One issue that generates more heat than light among bankers is affirmative action.
Many hold that making great efforts to find, hire, and promote minority people is the least we can do to compensate for generations of neglect in this area.
Others say it is patently unfair to give a minority person preference over an equally or better-qualified rival just because of his or her sex or skin color.
And court decisions have been so mixed on the topic that employers trying honestly to do what is right are confused and troubled.
Why do I bring this up?
My wife, Beverly, and I just visited a brand-new museum in Washington called the Newseum, and I left with some strong insights for bankers.
The Newseum is an interactive museum of news that uses the latest technology to teach the history and importance of print and airwave journalism. Sponsored by a foundation funded by the Gannett News Service, it is truly objective-and informative in every way.
When we were there, as part of a continuing series of live press conferences, we met and listened to Deborah Mathis, a national correspondent of Gannett's.
Ms. Mathis has had quite a career. It started in high school-Little Rock's Central High, whose integration had required presidential intervention and federal troops. Ten years later Ms. Mathis was the first black editor of the school newspaper.
At the Newseum she was asked about affirmative action. Her answer was clear and simple, fortified by who she is and what she experienced.
"There is a basic difference between affirmative action and tokenism," she said.
"Tokenism involves priority just because someone is of a certain color skin. Affirmative action involves looking for people with this feature, but only accepting them if they meet all the other requirements of the job."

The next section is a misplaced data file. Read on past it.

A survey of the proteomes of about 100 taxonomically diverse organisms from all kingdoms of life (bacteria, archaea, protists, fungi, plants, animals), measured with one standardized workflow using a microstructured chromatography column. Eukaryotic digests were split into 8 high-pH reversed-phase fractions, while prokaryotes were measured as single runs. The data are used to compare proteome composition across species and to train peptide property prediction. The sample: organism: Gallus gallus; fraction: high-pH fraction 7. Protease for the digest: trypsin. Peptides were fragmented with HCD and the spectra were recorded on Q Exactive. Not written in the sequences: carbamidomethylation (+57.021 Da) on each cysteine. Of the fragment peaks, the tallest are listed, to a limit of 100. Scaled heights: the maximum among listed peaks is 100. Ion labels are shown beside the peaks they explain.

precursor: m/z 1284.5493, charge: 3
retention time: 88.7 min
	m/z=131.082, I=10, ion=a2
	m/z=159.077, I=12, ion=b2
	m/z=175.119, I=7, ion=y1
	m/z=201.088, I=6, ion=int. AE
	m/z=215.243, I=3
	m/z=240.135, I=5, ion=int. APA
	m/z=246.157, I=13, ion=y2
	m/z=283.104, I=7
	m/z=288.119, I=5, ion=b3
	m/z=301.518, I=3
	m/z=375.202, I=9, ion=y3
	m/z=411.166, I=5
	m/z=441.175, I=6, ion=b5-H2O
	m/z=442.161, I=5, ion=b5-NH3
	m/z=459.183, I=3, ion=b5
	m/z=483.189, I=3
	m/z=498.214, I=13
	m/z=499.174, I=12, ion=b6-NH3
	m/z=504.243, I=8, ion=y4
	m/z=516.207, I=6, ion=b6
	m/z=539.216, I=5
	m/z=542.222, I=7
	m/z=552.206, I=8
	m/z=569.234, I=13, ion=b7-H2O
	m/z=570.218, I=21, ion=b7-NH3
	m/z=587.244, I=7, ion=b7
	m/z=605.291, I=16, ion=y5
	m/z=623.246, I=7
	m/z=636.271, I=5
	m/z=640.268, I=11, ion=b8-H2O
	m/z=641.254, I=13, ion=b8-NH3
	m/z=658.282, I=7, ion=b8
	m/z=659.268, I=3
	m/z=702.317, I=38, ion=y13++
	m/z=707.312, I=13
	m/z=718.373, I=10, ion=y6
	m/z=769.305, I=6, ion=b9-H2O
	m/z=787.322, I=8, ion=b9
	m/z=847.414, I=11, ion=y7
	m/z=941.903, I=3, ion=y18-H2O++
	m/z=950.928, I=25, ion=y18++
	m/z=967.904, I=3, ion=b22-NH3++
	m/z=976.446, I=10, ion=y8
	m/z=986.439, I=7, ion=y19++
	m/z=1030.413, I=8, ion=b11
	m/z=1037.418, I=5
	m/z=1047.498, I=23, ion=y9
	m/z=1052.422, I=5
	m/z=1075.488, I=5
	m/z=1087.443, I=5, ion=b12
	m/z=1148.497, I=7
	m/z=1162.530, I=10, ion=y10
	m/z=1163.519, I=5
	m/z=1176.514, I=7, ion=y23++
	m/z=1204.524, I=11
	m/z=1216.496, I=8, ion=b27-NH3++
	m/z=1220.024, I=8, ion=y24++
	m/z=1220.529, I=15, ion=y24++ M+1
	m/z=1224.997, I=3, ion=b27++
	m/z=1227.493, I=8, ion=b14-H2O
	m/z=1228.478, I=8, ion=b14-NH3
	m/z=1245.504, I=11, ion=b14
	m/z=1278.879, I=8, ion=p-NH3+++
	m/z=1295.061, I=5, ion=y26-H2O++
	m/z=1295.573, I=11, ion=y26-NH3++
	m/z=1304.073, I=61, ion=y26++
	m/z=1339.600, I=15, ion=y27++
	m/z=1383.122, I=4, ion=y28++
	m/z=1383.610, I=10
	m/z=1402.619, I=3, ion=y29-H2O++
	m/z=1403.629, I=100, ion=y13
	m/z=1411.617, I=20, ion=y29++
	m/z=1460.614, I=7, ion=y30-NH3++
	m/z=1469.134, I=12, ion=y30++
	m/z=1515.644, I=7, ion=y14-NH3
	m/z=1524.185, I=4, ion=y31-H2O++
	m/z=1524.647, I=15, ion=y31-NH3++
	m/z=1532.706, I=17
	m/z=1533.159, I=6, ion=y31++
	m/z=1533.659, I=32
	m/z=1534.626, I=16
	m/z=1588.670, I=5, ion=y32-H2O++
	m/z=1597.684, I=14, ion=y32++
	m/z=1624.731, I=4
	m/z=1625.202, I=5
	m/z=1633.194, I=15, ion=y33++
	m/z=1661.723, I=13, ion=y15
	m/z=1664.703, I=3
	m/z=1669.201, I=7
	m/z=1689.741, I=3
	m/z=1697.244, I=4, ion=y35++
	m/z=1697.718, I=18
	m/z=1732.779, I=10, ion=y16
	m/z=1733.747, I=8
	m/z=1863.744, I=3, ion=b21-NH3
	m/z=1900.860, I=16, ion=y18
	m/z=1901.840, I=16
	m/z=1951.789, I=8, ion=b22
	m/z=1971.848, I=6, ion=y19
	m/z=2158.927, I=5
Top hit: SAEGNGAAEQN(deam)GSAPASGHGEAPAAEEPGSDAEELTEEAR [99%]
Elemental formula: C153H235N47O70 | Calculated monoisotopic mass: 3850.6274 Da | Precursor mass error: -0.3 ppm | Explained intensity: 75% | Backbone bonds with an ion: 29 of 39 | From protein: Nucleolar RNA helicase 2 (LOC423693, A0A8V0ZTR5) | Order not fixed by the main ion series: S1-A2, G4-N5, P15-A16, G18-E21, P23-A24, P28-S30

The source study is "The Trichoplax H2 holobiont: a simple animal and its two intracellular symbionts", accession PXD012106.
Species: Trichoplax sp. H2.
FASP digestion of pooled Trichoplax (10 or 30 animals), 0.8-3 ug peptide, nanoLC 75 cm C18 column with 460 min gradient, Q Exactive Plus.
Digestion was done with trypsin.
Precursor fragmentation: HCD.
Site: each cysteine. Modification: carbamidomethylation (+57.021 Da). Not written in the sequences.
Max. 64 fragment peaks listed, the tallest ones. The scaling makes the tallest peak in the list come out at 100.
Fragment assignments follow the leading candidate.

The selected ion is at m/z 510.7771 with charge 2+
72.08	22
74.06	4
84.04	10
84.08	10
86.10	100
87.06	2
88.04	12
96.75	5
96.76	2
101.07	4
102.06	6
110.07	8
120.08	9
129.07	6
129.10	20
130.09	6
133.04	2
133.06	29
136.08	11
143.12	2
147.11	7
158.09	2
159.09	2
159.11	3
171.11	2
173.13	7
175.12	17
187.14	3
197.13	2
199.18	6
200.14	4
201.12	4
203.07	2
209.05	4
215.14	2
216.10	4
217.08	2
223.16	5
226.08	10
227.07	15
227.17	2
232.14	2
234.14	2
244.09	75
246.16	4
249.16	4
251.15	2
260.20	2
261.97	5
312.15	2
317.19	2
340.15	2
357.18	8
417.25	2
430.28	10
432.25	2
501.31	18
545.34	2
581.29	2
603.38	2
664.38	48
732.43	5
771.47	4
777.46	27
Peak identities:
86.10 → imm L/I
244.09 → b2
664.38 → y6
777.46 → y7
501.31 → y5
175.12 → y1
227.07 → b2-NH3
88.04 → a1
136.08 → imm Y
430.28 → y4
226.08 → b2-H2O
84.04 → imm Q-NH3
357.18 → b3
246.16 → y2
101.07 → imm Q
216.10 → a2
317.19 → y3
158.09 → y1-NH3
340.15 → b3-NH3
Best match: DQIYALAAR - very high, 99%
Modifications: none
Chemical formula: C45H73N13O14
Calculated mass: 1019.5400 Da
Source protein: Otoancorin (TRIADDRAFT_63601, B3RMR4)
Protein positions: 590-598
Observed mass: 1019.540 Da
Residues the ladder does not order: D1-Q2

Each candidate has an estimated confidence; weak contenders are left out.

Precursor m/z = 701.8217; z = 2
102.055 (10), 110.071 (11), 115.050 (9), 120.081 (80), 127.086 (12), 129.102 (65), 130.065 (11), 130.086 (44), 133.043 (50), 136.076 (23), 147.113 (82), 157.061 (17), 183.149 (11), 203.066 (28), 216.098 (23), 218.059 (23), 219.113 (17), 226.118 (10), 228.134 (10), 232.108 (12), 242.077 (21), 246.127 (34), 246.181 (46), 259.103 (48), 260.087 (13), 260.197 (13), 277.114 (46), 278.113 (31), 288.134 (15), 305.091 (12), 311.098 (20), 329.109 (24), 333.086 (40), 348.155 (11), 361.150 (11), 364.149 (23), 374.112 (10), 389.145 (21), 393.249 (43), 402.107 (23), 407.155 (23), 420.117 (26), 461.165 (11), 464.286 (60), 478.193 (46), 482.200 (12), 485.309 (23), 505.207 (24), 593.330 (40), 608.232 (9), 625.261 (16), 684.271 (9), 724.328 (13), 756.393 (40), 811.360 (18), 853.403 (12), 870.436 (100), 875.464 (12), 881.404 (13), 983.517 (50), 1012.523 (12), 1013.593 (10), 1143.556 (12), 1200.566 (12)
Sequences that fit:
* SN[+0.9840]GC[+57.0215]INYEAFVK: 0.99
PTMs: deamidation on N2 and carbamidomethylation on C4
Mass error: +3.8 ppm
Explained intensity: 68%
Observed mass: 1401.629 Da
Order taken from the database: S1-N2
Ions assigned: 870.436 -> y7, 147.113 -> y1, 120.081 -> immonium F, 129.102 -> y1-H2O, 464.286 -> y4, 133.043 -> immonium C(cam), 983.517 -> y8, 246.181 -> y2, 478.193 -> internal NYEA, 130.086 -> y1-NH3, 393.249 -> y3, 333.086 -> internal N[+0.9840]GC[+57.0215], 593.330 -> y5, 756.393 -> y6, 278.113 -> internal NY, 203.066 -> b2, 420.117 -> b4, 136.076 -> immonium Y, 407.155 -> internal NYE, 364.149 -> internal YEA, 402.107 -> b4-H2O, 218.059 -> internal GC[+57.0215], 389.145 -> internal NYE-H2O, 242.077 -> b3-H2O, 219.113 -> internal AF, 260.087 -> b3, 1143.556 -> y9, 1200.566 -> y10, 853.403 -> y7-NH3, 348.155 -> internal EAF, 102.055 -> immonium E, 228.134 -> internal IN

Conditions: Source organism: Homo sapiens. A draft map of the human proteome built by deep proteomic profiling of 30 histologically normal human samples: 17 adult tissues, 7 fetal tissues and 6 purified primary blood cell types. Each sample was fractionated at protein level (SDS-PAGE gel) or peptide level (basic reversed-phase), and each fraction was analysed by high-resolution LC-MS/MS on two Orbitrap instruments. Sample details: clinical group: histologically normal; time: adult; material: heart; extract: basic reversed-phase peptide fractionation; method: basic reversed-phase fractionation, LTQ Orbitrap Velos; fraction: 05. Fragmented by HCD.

What is needed, she said, is "working harder to locate qualified people, rather than taking underqualified people."
Affirmative action, as Ms. Mathis describes it, should have the wholehearted support of the banking industry.
As she says, it is tokenism that hurts everyone. "How can a black hold his or her head up high if he or she feels the job was gained because of skin color alone, instead of talent?"
The famous Boston Fed study on loan discrimination showed that many bankers work harder to make white people's loan applications bankable than they do for blacks.
This helps explain why minority people may have a lower acceptance rate on their loan requests even when their income levels and credit history are similar.
For women, though, affirmative action has been a rousing success. Banks have opened their eyes to the talent being wasted. Women have become far, far more important in bank management as banks have actively sought them out.
All Ms. Mathis is urging is the same treatment for everyone else who has been discriminated against.